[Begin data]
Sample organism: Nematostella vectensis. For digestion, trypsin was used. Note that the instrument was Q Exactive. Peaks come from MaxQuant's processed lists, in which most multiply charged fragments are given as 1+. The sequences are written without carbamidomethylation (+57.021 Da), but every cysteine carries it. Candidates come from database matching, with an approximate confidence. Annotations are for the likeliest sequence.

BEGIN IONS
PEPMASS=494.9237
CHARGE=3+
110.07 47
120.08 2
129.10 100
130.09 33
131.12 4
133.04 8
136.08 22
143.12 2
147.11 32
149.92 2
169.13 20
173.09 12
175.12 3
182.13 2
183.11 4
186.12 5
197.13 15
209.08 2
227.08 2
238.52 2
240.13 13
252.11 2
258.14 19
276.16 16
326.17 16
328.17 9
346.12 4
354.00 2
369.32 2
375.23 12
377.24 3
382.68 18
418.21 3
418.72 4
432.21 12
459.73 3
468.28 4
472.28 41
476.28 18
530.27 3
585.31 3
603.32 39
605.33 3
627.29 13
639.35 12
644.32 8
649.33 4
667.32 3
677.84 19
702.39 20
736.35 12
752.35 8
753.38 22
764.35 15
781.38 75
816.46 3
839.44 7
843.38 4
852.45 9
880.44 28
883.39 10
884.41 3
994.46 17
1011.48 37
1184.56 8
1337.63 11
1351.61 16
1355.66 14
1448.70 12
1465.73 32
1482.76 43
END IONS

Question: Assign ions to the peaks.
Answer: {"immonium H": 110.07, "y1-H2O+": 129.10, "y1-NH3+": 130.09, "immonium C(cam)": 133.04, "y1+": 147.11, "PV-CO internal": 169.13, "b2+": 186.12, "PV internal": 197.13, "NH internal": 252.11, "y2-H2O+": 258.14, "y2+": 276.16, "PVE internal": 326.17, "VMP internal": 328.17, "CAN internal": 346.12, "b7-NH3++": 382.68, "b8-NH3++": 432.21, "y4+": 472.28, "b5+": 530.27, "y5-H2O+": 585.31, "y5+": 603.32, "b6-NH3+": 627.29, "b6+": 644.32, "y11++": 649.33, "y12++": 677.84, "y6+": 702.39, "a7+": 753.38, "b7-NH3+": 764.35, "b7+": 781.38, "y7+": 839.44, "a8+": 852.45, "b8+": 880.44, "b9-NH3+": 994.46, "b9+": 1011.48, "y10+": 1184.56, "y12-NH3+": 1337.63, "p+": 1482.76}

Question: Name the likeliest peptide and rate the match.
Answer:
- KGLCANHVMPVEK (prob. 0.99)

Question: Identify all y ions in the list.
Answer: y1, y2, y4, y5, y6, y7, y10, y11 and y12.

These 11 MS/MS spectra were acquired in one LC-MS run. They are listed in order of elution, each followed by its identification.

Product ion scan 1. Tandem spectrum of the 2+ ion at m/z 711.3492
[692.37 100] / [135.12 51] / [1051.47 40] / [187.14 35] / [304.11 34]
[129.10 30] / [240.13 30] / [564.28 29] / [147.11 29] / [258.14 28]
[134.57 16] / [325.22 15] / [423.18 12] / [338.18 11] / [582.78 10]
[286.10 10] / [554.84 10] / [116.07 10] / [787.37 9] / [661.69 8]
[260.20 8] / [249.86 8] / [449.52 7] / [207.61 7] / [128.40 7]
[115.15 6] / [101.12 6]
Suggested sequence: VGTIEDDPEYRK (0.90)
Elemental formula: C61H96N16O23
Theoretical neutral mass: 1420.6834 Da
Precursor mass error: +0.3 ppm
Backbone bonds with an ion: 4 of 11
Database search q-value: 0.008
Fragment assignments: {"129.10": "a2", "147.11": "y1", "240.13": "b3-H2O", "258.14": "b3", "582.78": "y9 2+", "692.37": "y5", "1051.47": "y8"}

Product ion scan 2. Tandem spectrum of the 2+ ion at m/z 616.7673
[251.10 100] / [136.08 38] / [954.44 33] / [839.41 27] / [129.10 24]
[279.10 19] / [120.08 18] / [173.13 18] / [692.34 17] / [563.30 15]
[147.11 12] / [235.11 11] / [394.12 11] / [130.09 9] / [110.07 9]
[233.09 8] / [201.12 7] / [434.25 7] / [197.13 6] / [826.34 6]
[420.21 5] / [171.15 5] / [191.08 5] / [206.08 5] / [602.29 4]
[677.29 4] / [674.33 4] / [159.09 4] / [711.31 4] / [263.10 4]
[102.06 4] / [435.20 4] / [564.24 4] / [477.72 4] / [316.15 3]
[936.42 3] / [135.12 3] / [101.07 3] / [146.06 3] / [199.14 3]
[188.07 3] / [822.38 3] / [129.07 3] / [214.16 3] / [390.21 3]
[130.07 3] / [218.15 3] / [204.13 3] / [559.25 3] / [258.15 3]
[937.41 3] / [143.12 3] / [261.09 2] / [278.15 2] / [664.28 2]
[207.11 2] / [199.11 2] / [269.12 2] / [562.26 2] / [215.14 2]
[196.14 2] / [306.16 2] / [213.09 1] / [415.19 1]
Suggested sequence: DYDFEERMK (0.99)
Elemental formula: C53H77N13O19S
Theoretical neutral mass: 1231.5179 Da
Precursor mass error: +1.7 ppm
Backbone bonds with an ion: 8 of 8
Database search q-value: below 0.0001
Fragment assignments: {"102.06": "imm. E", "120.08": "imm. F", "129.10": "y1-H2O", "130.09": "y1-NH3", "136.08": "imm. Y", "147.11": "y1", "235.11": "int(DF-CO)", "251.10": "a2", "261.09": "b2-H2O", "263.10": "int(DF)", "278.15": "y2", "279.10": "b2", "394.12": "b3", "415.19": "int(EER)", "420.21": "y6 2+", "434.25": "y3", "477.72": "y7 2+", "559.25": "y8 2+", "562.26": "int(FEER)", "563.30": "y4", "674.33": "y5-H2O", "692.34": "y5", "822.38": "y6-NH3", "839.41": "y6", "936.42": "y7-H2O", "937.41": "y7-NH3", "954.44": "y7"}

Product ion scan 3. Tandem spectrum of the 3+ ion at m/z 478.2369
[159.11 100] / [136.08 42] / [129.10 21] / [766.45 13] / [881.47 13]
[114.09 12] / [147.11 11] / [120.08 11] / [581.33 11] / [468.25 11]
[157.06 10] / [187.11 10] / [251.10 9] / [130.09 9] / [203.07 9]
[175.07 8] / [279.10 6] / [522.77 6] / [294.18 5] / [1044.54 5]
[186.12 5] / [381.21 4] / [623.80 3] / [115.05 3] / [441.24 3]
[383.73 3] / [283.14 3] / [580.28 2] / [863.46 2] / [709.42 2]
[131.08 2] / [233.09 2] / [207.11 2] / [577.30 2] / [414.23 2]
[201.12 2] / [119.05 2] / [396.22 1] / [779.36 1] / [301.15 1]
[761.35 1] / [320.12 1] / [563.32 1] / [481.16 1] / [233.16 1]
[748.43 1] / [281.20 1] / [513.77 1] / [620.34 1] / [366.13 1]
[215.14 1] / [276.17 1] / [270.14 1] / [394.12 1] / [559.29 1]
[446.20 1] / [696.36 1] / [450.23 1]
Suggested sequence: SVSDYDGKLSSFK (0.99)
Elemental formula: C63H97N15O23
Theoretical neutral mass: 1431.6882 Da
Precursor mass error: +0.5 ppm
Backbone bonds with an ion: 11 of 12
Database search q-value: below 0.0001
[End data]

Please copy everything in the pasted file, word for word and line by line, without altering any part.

Sample organism: Nematostella vectensis. For digestion, trypsin was used. Note that the instrument was Q Exactive. Peaks come from MaxQuant's processed lists, in which most multiply charged fragments are given as 1+. The sequences are written without carbamidomethylation (+57.021 Da), but every cysteine carries it. Candidates come from database matching, with an approximate confidence. Annotations are for the likeliest sequence.

BEGIN IONS
PEPMASS=494.9237
CHARGE=3+
110.07 47
120.08 2
129.10 100
130.09 33
131.12 4
133.04 8
136.08 22
143.12 2
147.11 32
149.92 2
169.13 20
173.09 12
175.12 3
182.13 2
183.11 4
186.12 5
197.13 15
209.08 2
227.08 2
238.52 2
240.13 13
252.11 2
258.14 19
276.16 16
326.17 16
328.17 9
346.12 4
354.00 2
369.32 2
375.23 12
377.24 3
382.68 18
418.21 3
418.72 4
432.21 12
459.73 3
468.28 4
472.28 41
476.28 18
530.27 3
585.31 3
603.32 39
605.33 3
627.29 13
639.35 12
644.32 8
649.33 4
667.32 3
677.84 19
702.39 20
736.35 12
752.35 8
753.38 22
764.35 15
781.38 75
816.46 3
839.44 7
843.38 4
852.45 9
880.44 28
883.39 10
884.41 3
994.46 17
1011.48 37
1184.56 8
1337.63 11
1351.61 16
1355.66 14
1448.70 12
1465.73 32
1482.76 43
END IONS

Question: Assign ions to the peaks.
Answer: {"immonium H": 110.07, "y1-H2O+": 129.10, "y1-NH3+": 130.09, "immonium C(cam)": 133.04, "y1+": 147.11, "PV-CO internal": 169.13, "b2+": 186.12, "PV internal": 197.13, "NH internal": 252.11, "y2-H2O+": 258.14, "y2+": 276.16, "PVE internal": 326.17, "VMP internal": 328.17, "CAN internal": 346.12, "b7-NH3++": 382.68, "b8-NH3++": 432.21, "y4+": 472.28, "b5+": 530.27, "y5-H2O+": 585.31, "y5+": 603.32, "b6-NH3+": 627.29, "b6+": 644.32, "y11++": 649.33, "y12++": 677.84, "y6+": 702.39, "a7+": 753.38, "b7-NH3+": 764.35, "b7+": 781.38, "y7+": 839.44, "a8+": 852.45, "b8+": 880.44, "b9-NH3+": 994.46, "b9+": 1011.48, "y10+": 1184.56, "y12-NH3+": 1337.63, "p+": 1482.76}

Question: Name the likeliest peptide and rate the match.
Answer:
- KGLCANHVMPVEK (prob. 0.99)

Question: Identify all y ions in the list.
Answer: y1, y2, y4, y5, y6, y7, y10, y11 and y12.

These 11 MS/MS spectra were acquired in one LC-MS run. They are listed in order of elution, each followed by its identification.

Product ion scan 1. Tandem spectrum of the 2+ ion at m/z 711.3492
[692.37 100] / [135.12 51] / [1051.47 40] / [187.14 35] / [304.11 34]
[129.10 30] / [240.13 30] / [564.28 29] / [147.11 29] / [258.14 28]
[134.57 16] / [325.22 15] / [423.18 12] / [338.18 11] / [582.78 10]
[286.10 10] / [554.84 10] / [116.07 10] / [787.37 9] / [661.69 8]
[260.20 8] / [249.86 8] / [449.52 7] / [207.61 7] / [128.40 7]
[115.15 6] / [101.12 6]
Suggested sequence: VGTIEDDPEYRK (0.90)
Elemental formula: C61H96N16O23
Theoretical neutral mass: 1420.6834 Da
Precursor mass error: +0.3 ppm
Backbone bonds with an ion: 4 of 11
Database search q-value: 0.008
Fragment assignments: {"129.10": "a2", "147.11": "y1", "240.13": "b3-H2O", "258.14": "b3", "582.78": "y9 2+", "692.37": "y5", "1051.47": "y8"}

Product ion scan 2. Tandem spectrum of the 2+ ion at m/z 616.7673
[251.10 100] / [136.08 38] / [954.44 33] / [839.41 27] / [129.10 24]
[279.10 19] / [120.08 18] / [173.13 18] / [692.34 17] / [563.30 15]
[147.11 12] / [235.11 11] / [394.12 11] / [130.09 9] / [110.07 9]
[233.09 8] / [201.12 7] / [434.25 7] / [197.13 6] / [826.34 6]
[420.21 5] / [171.15 5] / [191.08 5] / [206.08 5] / [602.29 4]
[677.29 4] / [674.33 4] / [159.09 4] / [711.31 4] / [263.10 4]
[102.06 4] / [435.20 4] / [564.24 4] / [477.72 4] / [316.15 3]
[936.42 3] / [135.12 3] / [101.07 3] / [146.06 3] / [199.14 3]
[188.07 3] / [822.38 3] / [129.07 3] / [214.16 3] / [390.21 3]
[130.07 3] / [218.15 3] / [204.13 3] / [559.25 3] / [258.15 3]
[937.41 3] / [143.12 3] / [261.09 2] / [278.15 2] / [664.28 2]
[207.11 2] / [199.11 2] / [269.12 2] / [562.26 2] / [215.14 2]
[196.14 2] / [306.16 2] / [213.09 1] / [415.19 1]
Suggested sequence: DYDFEERMK (0.99)
Elemental formula: C53H77N13O19S
Theoretical neutral mass: 1231.5179 Da
Precursor mass error: +1.7 ppm
Backbone bonds with an ion: 8 of 8
Database search q-value: below 0.0001
Fragment assignments: {"102.06": "imm. E", "120.08": "imm. F", "129.10": "y1-H2O", "130.09": "y1-NH3", "136.08": "imm. Y", "147.11": "y1", "235.11": "int(DF-CO)", "251.10": "a2", "261.09": "b2-H2O", "263.10": "int(DF)", "278.15": "y2", "279.10": "b2", "394.12": "b3", "415.19": "int(EER)", "420.21": "y6 2+", "434.25": "y3", "477.72": "y7 2+", "559.25": "y8 2+", "562.26": "int(FEER)", "563.30": "y4", "674.33": "y5-H2O", "692.34": "y5", "822.38": "y6-NH3", "839.41": "y6", "936.42": "y7-H2O", "937.41": "y7-NH3", "954.44": "y7"}

Product ion scan 3. Tandem spectrum of the 3+ ion at m/z 478.2369
[159.11 100] / [136.08 42] / [129.10 21] / [766.45 13] / [881.47 13]
[114.09 12] / [147.11 11] / [120.08 11] / [581.33 11] / [468.25 11]
[157.06 10] / [187.11 10] / [251.10 9] / [130.09 9] / [203.07 9]
[175.07 8] / [279.10 6] / [522.77 6] / [294.18 5] / [1044.54 5]
[186.12 5] / [381.21 4] / [623.80 3] / [115.05 3] / [441.24 3]
[383.73 3] / [283.14 3] / [580.28 2] / [863.46 2] / [709.42 2]
[131.08 2] / [233.09 2] / [207.11 2] / [577.30 2] / [414.23 2]
[201.12 2] / [119.05 2] / [396.22 1] / [779.36 1] / [301.15 1]
[761.35 1] / [320.12 1] / [563.32 1] / [481.16 1] / [233.16 1]
[748.43 1] / [281.20 1] / [513.77 1] / [620.34 1] / [366.13 1]
[215.14 1] / [276.17 1] / [270.14 1] / [394.12 1] / [559.29 1]
[446.20 1] / [696.36 1] / [450.23 1]
Suggested sequence: SVSDYDGKLSSFK (0.99)
Elemental formula: C63H97N15O23
Theoretical neutral mass: 1431.6882 Da
Precursor mass error: +0.5 ppm
Backbone bonds with an ion: 11 of 12
Database search q-value: below 0.0001